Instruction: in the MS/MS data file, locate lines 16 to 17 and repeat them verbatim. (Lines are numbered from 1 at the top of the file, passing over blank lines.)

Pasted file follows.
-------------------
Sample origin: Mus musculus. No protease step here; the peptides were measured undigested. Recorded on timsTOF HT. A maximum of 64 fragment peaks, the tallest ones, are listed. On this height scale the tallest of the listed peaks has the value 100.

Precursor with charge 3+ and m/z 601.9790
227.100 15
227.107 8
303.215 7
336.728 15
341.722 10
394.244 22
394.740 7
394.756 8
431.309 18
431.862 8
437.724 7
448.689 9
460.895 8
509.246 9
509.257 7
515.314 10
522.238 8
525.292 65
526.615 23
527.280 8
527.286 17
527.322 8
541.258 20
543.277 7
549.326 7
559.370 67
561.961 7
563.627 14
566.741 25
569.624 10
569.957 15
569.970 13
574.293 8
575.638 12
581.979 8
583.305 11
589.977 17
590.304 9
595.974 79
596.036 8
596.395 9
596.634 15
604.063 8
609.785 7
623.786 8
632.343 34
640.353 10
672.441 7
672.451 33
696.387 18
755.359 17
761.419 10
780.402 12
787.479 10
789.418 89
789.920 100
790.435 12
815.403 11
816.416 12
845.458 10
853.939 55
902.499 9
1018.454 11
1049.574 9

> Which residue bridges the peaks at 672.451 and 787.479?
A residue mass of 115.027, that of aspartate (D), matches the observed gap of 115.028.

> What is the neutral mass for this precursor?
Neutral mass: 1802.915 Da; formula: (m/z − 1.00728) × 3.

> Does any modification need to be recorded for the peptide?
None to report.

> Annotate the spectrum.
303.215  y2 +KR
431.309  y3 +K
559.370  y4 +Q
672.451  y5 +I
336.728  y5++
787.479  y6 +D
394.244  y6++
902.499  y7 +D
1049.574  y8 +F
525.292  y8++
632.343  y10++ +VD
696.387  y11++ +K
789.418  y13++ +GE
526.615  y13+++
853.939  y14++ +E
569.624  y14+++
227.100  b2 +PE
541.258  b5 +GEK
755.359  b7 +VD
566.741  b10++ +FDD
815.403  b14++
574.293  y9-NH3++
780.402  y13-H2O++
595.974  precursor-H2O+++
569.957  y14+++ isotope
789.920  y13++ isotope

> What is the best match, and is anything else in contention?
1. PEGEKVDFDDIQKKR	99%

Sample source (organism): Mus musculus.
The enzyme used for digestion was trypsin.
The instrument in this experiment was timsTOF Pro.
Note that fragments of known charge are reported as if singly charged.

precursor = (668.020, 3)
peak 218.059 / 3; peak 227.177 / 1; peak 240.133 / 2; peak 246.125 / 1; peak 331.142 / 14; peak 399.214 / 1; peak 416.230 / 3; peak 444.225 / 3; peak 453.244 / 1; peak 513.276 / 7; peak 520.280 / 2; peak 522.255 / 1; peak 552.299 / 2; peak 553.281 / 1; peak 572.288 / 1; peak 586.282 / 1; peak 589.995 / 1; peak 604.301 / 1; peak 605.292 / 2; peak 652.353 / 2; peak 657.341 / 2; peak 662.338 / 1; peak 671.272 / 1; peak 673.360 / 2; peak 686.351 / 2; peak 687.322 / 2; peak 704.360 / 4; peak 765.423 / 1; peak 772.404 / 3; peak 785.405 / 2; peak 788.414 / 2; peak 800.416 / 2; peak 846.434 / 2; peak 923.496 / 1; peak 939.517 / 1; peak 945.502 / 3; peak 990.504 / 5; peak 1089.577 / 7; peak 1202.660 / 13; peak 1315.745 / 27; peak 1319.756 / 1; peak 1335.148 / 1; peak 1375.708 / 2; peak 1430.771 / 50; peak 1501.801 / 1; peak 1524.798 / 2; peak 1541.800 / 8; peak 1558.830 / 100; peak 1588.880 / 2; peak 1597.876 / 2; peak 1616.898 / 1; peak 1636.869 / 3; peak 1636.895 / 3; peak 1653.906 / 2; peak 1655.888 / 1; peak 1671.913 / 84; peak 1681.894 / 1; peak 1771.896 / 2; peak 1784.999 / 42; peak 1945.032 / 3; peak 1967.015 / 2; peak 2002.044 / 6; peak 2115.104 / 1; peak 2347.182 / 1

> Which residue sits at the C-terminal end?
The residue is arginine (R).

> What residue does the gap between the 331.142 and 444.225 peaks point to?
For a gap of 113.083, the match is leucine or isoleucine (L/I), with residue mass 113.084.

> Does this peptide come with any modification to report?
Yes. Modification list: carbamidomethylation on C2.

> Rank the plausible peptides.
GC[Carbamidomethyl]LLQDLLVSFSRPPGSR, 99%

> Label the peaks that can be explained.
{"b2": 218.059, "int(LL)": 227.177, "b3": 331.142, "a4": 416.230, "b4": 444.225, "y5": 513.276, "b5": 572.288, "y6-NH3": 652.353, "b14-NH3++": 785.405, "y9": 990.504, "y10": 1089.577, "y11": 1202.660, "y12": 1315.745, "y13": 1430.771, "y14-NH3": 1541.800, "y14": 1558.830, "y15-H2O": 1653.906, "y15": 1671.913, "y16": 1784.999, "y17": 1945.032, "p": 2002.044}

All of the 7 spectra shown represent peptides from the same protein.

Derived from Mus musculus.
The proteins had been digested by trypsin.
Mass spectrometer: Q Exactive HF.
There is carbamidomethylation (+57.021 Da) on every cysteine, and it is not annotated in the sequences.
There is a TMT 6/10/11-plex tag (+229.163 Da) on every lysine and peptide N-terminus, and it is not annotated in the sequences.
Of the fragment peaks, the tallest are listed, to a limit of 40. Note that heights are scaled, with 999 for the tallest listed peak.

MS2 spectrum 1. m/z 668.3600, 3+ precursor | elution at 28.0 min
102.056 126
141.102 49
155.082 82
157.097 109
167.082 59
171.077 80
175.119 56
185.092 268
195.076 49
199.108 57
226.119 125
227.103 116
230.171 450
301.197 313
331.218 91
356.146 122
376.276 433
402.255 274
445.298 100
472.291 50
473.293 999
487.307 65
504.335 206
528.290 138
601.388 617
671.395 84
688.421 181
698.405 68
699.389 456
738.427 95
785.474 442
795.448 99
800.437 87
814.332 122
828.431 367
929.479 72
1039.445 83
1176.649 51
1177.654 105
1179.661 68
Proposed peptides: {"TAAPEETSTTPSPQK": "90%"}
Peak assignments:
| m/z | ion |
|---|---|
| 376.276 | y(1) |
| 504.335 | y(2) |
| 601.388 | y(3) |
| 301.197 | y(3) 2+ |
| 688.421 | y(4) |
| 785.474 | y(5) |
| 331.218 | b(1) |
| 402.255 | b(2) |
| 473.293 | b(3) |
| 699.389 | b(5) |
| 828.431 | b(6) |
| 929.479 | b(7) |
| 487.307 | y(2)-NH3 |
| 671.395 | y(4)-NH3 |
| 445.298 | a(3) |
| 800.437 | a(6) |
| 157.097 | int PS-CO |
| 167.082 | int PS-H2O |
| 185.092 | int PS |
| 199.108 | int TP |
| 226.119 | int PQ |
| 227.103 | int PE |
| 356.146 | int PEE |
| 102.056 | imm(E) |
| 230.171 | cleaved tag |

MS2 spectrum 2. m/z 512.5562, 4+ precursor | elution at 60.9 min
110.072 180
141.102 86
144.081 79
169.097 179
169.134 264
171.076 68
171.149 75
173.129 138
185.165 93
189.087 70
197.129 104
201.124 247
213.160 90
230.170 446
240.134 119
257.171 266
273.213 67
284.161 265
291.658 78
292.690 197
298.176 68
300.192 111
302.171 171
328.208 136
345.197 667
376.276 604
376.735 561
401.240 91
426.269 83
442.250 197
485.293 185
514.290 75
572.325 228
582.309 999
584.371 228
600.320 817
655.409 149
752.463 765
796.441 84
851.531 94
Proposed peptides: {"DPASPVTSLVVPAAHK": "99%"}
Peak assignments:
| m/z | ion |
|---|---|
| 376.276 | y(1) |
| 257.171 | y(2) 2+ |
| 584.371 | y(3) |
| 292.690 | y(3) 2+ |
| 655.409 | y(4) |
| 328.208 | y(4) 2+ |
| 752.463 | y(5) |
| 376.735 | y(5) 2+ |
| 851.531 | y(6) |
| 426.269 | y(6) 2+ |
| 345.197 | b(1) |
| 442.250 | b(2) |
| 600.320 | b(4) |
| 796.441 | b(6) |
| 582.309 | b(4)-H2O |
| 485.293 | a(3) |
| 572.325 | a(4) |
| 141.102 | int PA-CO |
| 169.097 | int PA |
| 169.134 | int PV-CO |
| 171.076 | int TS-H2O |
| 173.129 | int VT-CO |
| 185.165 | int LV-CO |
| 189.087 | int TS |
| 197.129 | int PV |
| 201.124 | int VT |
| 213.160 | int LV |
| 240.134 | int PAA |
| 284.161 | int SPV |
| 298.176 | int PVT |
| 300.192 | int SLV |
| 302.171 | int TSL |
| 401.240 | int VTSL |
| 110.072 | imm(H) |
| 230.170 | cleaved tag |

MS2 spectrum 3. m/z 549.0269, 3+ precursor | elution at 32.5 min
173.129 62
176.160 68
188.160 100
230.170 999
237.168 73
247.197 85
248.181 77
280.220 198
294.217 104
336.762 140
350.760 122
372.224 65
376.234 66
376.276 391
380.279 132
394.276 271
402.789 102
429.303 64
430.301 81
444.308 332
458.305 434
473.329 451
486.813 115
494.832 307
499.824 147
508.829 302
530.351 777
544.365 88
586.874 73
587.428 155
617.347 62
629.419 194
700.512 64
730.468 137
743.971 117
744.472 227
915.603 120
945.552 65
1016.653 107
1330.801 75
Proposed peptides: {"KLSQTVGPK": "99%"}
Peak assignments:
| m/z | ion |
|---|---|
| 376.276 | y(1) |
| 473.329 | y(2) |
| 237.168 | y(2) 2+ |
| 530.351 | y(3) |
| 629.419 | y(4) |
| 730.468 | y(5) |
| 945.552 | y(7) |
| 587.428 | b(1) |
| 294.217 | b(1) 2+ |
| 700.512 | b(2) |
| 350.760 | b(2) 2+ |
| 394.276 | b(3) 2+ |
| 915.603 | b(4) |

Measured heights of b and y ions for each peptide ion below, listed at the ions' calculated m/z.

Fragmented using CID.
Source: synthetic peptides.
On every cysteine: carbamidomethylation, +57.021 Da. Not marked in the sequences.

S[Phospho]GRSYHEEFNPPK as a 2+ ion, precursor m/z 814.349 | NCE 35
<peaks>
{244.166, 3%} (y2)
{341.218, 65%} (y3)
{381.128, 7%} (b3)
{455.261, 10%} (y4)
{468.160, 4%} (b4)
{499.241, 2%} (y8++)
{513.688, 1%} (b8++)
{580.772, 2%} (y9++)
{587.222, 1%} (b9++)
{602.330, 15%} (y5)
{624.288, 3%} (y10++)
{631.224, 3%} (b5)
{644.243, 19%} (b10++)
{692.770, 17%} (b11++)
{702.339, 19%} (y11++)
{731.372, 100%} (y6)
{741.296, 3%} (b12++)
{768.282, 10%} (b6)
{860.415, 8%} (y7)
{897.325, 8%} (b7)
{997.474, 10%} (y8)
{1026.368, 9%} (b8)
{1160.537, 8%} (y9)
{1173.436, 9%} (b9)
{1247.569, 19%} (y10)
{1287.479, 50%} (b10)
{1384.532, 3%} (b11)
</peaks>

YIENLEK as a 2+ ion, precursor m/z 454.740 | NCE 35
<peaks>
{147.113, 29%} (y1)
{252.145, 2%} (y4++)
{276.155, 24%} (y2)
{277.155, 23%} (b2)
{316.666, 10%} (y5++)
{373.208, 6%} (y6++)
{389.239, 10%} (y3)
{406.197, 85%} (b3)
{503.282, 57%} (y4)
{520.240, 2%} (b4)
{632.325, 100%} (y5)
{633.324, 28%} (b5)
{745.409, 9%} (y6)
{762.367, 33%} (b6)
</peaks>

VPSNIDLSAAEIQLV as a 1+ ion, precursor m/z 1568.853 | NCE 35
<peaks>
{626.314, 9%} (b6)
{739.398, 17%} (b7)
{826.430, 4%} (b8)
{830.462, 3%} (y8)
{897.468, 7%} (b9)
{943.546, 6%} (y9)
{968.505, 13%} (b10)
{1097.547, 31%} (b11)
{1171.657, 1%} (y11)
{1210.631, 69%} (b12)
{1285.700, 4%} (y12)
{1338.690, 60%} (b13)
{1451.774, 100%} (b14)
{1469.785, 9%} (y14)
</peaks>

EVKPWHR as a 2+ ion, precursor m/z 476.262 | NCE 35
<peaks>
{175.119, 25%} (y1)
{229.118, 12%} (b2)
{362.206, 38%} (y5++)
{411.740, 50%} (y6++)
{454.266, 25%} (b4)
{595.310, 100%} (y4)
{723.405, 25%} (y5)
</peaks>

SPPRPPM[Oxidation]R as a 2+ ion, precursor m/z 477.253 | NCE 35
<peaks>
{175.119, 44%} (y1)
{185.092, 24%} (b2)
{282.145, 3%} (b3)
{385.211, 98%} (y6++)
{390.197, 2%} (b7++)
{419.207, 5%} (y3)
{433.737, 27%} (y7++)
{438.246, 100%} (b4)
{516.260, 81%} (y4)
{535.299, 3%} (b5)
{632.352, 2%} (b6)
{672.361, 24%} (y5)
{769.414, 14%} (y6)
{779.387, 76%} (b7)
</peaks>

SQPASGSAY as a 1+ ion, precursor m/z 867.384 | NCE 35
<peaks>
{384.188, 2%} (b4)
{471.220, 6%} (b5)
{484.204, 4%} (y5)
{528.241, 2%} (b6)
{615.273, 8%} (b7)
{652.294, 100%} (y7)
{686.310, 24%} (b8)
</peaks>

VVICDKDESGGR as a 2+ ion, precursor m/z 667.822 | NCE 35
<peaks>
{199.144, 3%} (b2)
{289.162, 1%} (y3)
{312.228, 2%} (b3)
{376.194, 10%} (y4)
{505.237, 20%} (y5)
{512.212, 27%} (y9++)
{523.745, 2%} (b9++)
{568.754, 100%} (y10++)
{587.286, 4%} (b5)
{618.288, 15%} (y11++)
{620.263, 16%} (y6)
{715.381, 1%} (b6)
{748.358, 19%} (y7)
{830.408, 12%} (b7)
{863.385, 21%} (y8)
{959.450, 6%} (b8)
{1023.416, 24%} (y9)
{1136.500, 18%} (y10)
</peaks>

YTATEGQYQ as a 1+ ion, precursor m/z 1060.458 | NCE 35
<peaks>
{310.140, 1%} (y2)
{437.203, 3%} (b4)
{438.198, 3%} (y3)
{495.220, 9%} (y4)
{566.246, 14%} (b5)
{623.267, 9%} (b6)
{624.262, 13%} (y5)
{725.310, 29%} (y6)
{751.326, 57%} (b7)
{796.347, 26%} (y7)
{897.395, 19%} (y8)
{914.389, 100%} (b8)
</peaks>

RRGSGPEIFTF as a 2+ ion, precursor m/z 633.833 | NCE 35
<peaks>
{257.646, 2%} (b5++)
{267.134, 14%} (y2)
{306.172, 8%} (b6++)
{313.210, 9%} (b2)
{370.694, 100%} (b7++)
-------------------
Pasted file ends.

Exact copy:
509.246 9
509.257 7